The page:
6 things I learned from renting an RV for the first time

Renting a rig is a great way to try out RVing—here are some tips to make the process easier for first-time renters

Photo: Sanna Boman

Renting an RV is an easy and affordable way to try out the RV lifestyle without committing to a major purchase. As someone who typically tent camps—but doesn’t always enjoy it—I recently decided to rent a motorhome for a trip to the desert. It was the perfect excuse to elevate my camping experience and get a taste of what sleeping in the great outdoors could look like with (most of) the luxuries of home. 

There are plenty of options available for those looking to rent an RV. In my experience, peer-to-peer platforms (for any type of rental, not just RVs) typically offer a greater range of options at a lower price point than traditional rental companies. So I started by scrolling through listings on RVshare and Outdoorsy until I found exactly what I was looking for: A 24-foot Jayco Redhawk Class C motorhome, located not too far from me and available during my requested dates. 

While I’ll admit that driving a vehicle of this size on California freeways during rush hour was a bit nerve-racking at first, it ended up being the perfect choice for the trip. Despite dry camping far from amenities, I had a kitchen, a bathroom with a shower, and a plush bed to keep me comfortable, warm, and well-rested during the entire trip. 

RV and truck parked in the desert at sunset
Renting an RV is a great way to try out RVing without committing to a major purchase. | Photo: Sanna Boman

I live in a busy city with limited parking, and owning an RV is not the most practical choice for me. However, being able to rent one for trips like this is a great option, and I will definitely do it again. 

Here are six things I learned from my experience as a first-time RV renter. 

1. Pick your own level of commitment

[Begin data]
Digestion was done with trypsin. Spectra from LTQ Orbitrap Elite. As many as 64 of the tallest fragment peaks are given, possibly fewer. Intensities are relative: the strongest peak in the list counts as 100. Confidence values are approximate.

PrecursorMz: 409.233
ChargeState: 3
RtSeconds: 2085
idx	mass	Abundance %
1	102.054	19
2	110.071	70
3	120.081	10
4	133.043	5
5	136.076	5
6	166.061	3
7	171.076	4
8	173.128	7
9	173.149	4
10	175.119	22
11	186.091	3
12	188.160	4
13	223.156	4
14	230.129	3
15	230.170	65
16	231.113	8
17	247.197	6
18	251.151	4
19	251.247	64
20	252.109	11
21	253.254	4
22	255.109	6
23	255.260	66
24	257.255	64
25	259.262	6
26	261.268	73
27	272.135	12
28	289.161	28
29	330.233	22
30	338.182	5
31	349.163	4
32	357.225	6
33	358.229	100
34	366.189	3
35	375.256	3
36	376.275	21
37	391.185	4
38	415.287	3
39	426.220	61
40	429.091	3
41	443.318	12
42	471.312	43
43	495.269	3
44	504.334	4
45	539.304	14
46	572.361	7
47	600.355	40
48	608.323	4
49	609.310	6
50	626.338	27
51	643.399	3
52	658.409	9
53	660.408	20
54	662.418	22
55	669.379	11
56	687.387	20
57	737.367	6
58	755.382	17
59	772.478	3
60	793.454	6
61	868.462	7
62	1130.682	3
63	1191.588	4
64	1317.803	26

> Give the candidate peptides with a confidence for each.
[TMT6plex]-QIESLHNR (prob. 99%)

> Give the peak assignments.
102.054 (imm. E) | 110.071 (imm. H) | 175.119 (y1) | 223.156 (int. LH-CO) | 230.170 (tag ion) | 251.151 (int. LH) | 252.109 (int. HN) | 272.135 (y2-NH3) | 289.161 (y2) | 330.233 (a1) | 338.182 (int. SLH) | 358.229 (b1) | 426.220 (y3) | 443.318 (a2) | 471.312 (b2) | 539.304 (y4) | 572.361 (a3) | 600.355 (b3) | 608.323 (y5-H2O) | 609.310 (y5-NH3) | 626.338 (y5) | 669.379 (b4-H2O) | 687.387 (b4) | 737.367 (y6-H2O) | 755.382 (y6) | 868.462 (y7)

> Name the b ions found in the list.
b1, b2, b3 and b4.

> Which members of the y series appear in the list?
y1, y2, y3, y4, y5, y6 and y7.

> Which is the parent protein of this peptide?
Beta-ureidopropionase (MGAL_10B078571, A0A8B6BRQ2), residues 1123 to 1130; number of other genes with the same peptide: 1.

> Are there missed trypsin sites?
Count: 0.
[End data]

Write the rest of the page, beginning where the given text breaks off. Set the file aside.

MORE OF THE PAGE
Renting an RV is a great way to ease into RVing and future vehicle ownership, and you can start as basic as you’d like. Perhaps you want to try sleeping in a motorhome or trailer, but you’re not quite ready for driving or towing a big rig yet. Rent from an owner who offers delivery, and have them deliver the rig to the campsite for you. Then all you need to do is show up to camp without worrying about things like parking, leveling, connecting to hookups, or emptying tanks. 

I wanted more of the full experience, so I rented a motorhome, drove it to my destination, and set up camp myself. However, I did pay extra to have the owners dump the black and gray tanks at the end of the trip. Dumping is a natural part of RV ownership—but having someone else do it for you is a nice perk of renting.

Related 6 steps to planning a successful RV road trip

2. Make sure you ask for a proper walkthrough

Even if you have previous RV experience, you’ll want to get a thorough walkthrough of the unit you’re renting. All RVs are different, and you want to make sure you know how your specific one works, including any quirks or tricks. It’s a good idea to film the walkthrough on your phone in case you need to reference something later. This is also a good time to ask any questions—no matter how stupid they might sound—and ask for demonstrations. Have the owner show you how to turn on the generator, open and close slides, and check the battery and tank levels. Make sure you know where hoses, batteries, and fuse boxes are located. 

Class C motorhome with a bike rack in the rear and open slides
Ask the owner to show you how to open any slides. | Photo: Sanna Boman

If you’re renting a trailer, get a proper demonstration of the hitch setup. If it’s a motorhome, you’ll want to know which side the gas cap is on. Remember to also write down the dimensions of the RV somewhere easily accessible so you know where you can and cannot fit (don’t head straight for the McDonald’s drive-through). 

3. Read reviews and beware of scams

If an RV rental listing sounds too good to be true, it probably is. Read the reviews written by previous renters and look for red flags. If multiple reviews complain about the same issue—a dirty rig, rude owners, or mechanical problems, for example—chances are you’ll also be dealing with these things if you rent the vehicle. If a rental is listed at a significantly lower price point than other similar rigs, ask yourself why that might be. If you scroll through enough listings and reviews, you’ll quickly learn what to look out for.

Related 6 red flags to look out for when making a campground reservation